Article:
State health department to manage second-dose vaccine inventory
Just days after an optimistic call to pandemic providers to be prepared to vaccinate, a top state public health official said his department is “very, very frustrated” about a misrepresentation of dose management from the federal level.
State deputy health commissioner Keith Reed said the state health department, not the federal Operation Warp Speed program, is responsible for managing second doses of two COVID-19 vaccines and that an expected federal stockpile of second doses does not exist.
“I learned yesterday that that particular system was not necessarily as it has been presented to us,” Reed told reporters on Friday. “We were given a clear impression that for every prime dose we were receiving each week, that there was an equivalent amount of vaccine held back for a second dose. That was really a very clear message that we had received.”
The two drugs approved for emergency use in the U.S. are manufactured by Pfizer-BioNTech and Moderna, and both use a two-dose regimen. The Pfizer doses are given 21 days apart and Moderna doses given 28 days apart.
By Friday morning, 214,372 doses had been administered in Oklahoma, including 185,133 first shots. The Oklahoma State Department of Health is currently managing vaccination efforts in the state, including weekly events in Ardmore, Ada and Duncan, and those eligible must currently use an online scheduling portal to find and book appointments.
The U.S. government announced major changes to vaccine distribution Tuesday, upending what's been standard operating procedure for the past four weeks in an attempt to speed COVID-19 vaccinations, according to USA TODAY. The changes were well received in Oklahoma when Reed told reporters on Wednesday that he expected vaccines distributions to increase, even if that meant state management of second doses.
“What I had hoped was going to happen, based off their announcement, was that we were going to get three weeks of reserve for Pfizer and four weeks of reserve for Moderna. I was hoping we were going to get that in a large inventory coming into the state and they were just going to release that to us,” Reed said.
By Thursday, that notion fell apart.
“I’m extremely frustrated to learn that is not actually in existence and that is not coming to us,” he said. “While we’re very, very frustrated the way this was communicated and the impression that we were given – had been given in the past few weeks – it’s just another example of why we had to remain so nimble and agile in this vaccination effort.”
He first learned of the federal inventory discrepancy on Thursday while speaking with his contact from Operation Warp Speed, who Reed indicated was just as surprised by the revelation. He learned more details later on Thursday through media reports.
“I’m not saying that somebody intentionally misrepresented that – our contacts, that was the impression they had – but I would say when that program changed, we were not informed of it,” Reed said.
The U.S. Department of Health and Human Services under President Donald Trump oversees Operation Warp Speed and the distribution of federally acquired vaccines. A request for comment on Friday evening remained unanswered by press time.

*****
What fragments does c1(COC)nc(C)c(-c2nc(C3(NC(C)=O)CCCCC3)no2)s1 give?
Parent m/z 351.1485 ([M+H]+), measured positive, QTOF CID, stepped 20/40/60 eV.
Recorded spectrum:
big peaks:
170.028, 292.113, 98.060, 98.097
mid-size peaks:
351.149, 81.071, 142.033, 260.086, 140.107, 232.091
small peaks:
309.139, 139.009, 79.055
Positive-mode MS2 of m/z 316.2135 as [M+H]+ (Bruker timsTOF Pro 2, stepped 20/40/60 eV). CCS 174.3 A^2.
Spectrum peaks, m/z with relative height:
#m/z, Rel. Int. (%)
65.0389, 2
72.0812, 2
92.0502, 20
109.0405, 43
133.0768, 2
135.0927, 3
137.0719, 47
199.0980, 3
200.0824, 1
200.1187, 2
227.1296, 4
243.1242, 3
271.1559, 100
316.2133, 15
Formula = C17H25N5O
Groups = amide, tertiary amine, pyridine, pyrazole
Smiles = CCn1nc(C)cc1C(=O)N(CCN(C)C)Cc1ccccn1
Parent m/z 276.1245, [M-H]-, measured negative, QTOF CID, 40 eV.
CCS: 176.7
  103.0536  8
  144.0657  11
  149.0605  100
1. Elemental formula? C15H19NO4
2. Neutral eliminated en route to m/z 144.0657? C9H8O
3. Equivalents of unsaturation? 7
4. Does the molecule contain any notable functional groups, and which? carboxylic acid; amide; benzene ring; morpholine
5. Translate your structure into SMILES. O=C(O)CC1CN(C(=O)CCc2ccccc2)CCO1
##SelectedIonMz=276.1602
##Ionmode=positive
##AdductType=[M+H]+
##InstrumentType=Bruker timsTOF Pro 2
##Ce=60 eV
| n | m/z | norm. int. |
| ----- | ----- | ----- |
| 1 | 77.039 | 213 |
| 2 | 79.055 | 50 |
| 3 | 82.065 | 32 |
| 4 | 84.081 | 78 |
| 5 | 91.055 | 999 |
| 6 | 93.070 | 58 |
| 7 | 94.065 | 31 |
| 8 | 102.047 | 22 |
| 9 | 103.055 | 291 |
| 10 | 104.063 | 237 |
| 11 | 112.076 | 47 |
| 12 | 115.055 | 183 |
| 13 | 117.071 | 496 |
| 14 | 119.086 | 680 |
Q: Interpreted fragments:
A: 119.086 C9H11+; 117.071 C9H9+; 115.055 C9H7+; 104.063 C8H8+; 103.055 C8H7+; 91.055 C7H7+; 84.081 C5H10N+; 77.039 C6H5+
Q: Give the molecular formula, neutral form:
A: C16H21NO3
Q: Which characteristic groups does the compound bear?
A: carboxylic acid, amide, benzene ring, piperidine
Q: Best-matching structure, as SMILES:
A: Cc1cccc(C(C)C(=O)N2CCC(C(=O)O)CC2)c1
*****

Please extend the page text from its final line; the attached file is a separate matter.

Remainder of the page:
Oklahoma has been receiving between 30,000 and 50,000 doses of vaccines each week and those numbers are likely to continue. Oklahoma is expected to receive an additional 48,475 doses next week and Reed has said that wasted doses have been extremely rare in the state.
Inventory remains the main hurdle for slow vaccine rollout in the state, despite Oklahoma being among the best states for vaccines. Reed said national data shows Oklahoma ranks seventh in the nation for vaccinations administered per capita and many federal suggestions to states have already been implemented by OSDH, including vaccinating those 65 and over before all front line workers received their vaccines.
Reed hopes the relatively successful rollout of vaccination points of dispensing, or PODs, in Oklahoma will lead to bigger weekly shipments but remains cautious considering a new administration under President-elect Joe Biden that begins Wednesday could mean more unexpected changes.
Until federal guidance stabilizes and the number of vaccine shipments increase, Reed said a major priority will continue to be getting vaccines into the arms of Oklahomans based on weekly shipments. Considering the department's new role in managing second doses, priority moving forward will be given to booster shots with initial doses administered with excess inventory.
“We are going to take steps necessary to make ensure we have second-dose inventory available for our citizens,” he said.
Oklahoma front line workers, first responders, long-term care facility staff and residents, and those over 65 years old are eligible to register for a vaccine appointment. Appointments are only available about a week in advance and can be scheduled on the state government’s website, https://vaccinate.oklahoma.gov.
Due to the large volume of individuals visiting the portal and the resulting volume of email notifications to be sent, the state's notification system is issuing emails on a batch basis in the order in which registrations occurred. As a result, some emails may be delayed but should be received within 24 hours during these peak volume times.